Straight from university, Alexandra Pizzoni started what could have been a stellar career in marketing; however, she soon felt that a sense of belonging, direction or purpose was missing. This led to her next brave move: She promptly resigned and committed herself to finding her own path. And it was through fitness that she re-discovered her true purpose.
Where it all began
Growing up, Alexandra had always loved training and doing sports. It became a lifestyle. She never fit the body ideal that was prevalent at the time, instead bearing strong legs and defined abs. When other young girls were focusing on the unobtainable size-zero, she decided to aim for ‘strong’.
Alexandra adopted a more relaxed and self-accepting attitude, which soon started to inspire other young girls in her local community and at the gym who started turning to her for advice. Her purpose soon became clear.
Sharing experience with others
Fast forward to the present and today Alexandra now runs her own company – Sustainable Shapes – as a trainer, self-care blogger and author, as well as acting as an ambassador for adidas.
While Alexandra is committed to training and self-care, that doesn’t mean she’s overly zealous; in fact, she embraces flexibility from routine.
The stricter you are, the more likely it is you’ll drift from your plan. That’s a mindset you can apply to any area of your life.
Her first book, written together with colleague Anja Forsnor, is called ‘Self-Care’ and contains tips and guides on how to find a sustainable YOU. The you that feels good and stays ‘healthyish’ as she calls it. She encourages everyone to follow their gut, to skip all diets and not to be condemning of yourself or others.
When did health become equal to training five times a week, following a diet schedule and giving up all good things in life?
Want to make sure you stick to your fitness regime? Here are six tips I took away from Alexandra:
1. Don’t weigh or measure your body
Numbers can’t decide whether you have found a successful routine. Never let body measurements decide whether you are successful in your training or not.
To just let go of the numbers and focus on finding the routine seems like a gamechanger and personally this would be my biggest challenge. I guess we have all been taught to look at measurements to find motivation and direction in our lives. But I think we all know deep down that those can lead us astray and make us feel even worse about ourselves.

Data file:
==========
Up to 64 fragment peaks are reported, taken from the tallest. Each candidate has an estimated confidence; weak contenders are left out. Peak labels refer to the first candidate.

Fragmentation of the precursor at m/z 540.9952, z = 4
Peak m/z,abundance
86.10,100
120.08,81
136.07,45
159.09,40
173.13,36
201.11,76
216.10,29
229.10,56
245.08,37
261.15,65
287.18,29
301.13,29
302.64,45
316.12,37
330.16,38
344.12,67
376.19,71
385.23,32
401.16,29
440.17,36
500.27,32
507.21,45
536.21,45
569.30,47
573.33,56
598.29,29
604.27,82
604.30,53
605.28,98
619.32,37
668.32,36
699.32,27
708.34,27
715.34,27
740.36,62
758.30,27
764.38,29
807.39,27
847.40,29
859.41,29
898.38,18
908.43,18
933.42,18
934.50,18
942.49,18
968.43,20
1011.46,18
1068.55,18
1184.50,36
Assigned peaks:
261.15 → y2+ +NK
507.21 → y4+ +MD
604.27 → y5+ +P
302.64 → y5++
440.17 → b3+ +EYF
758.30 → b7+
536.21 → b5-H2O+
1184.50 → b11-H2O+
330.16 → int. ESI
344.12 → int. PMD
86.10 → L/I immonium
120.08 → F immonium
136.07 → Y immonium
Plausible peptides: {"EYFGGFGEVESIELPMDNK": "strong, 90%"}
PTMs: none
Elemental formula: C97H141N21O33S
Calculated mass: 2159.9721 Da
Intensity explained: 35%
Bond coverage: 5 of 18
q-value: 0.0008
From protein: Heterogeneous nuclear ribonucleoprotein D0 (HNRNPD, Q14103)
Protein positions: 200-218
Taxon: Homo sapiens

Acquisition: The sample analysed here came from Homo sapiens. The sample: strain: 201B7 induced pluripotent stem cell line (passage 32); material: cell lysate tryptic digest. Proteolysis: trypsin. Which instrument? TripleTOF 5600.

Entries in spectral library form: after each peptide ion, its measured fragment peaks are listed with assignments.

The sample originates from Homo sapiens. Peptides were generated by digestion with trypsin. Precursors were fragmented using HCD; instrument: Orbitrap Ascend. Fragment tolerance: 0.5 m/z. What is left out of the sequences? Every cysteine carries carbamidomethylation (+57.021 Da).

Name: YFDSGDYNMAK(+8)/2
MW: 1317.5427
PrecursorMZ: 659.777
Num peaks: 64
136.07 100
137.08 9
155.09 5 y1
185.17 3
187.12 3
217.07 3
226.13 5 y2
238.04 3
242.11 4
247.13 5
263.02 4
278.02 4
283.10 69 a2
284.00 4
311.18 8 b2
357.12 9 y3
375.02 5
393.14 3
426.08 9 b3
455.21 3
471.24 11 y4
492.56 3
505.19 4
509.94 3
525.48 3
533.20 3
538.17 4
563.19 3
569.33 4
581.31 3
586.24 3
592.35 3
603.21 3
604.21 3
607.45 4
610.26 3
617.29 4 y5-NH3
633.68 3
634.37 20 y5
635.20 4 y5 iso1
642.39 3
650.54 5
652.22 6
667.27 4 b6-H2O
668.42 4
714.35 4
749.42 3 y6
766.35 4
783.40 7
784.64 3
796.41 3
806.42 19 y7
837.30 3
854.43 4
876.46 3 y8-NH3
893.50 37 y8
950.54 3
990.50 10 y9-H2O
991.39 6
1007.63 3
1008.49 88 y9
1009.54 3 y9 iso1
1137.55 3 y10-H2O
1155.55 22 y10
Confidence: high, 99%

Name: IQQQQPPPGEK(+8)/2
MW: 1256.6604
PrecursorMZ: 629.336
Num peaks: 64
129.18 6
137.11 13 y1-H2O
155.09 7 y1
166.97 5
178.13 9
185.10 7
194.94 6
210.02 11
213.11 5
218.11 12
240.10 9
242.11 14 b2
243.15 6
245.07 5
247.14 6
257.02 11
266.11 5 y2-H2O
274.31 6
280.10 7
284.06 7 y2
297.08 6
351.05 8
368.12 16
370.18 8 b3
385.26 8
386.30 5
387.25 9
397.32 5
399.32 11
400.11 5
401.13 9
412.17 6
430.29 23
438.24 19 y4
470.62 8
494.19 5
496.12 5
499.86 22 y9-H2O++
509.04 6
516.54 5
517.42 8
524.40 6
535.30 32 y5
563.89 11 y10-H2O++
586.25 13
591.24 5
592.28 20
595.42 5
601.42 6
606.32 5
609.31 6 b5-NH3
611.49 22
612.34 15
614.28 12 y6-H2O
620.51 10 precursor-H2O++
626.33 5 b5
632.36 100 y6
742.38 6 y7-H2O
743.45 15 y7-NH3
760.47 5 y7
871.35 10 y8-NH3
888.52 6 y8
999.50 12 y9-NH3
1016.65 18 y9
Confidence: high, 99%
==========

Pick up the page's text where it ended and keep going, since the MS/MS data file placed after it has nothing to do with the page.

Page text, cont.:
2. Focus on how your training makes you feel – not how it makes you look
Alexandra suggests avoiding mirrors and taking photographs when you practice. How you look is not the focus here. Let the thumping music in your ears give you that extra energy, feel the power in your body. Be in the now. This will make you long for the next opportunity to practice and your brain will remember how you felt.
3. Stop putting yourself down
Put your focus on what you are proud of and what you think is beautiful. Don’t despise your own body. You are beautiful because you are you. Work with you and not with an enemy ideal that doesn’t fit you. That will always make you feel less than who you are. This is a struggle too. It’s so engrained in us to find things we need to fix. I think as a routine and a way forward it would be great to start every practice with affirmations. Mine could be: I am strong, I am beautiful, I have healthy lungs to breathe deeply with and legs to take me anywhere I like! What would be your affirmations?
4. Stop comparing yourself with others
“Find what inspires you to feel good. Be it the shower or sauna afterwards or the feeling of rush when you’ve finished that lap around the block,” says Alexandra.
My takeaway from this is to think about what’s unique with my own progress. To remember those practices that made me dance in the shower afterwards or those that made me feel really, really relaxed and happy. My aim would be to repeat the circumstances that made them successful.
5. Take care of your body on all levels
You can enjoy the food you love, or a drink with friends, while knowing that you stay ‘healthyish’ as Alexandra puts it.
To me this is an easy one. I need to have those days when I don’t even think about whether I’m being healthy or not. But for many this can be a huge struggle and a long road to success. I guess one key to being at ease with just being ‘healthyish’ is that you have a set training routine to fall back on. And that makes tip no. 2 above so important.
6. Skip before and after pictures
Pictures say nothing about how you and your body feel, and they are not a testament to lasting results. Note down in a diary instead how you felt during your last practice. Was it fun, challenging, and did it make you want to do it again and again – then you have succeeded.
This advice is easy to misinterpret. No pictures, got it?! But note that Alexandra does not want us to write down numbers either – only feelings. Huge difference. Perhaps I’ll start a real training diary from now on where numbers are banned. Would you also try that?
To enjoy the food you eat and feel how the food affects you. To use your senses more. To focus on how your training makes you feel and not look. To know what recovery is for YOU. That is part of Alexandra’s successful recipe in times when many young women strive for perfection and are ridden with anxiety and self-doubt.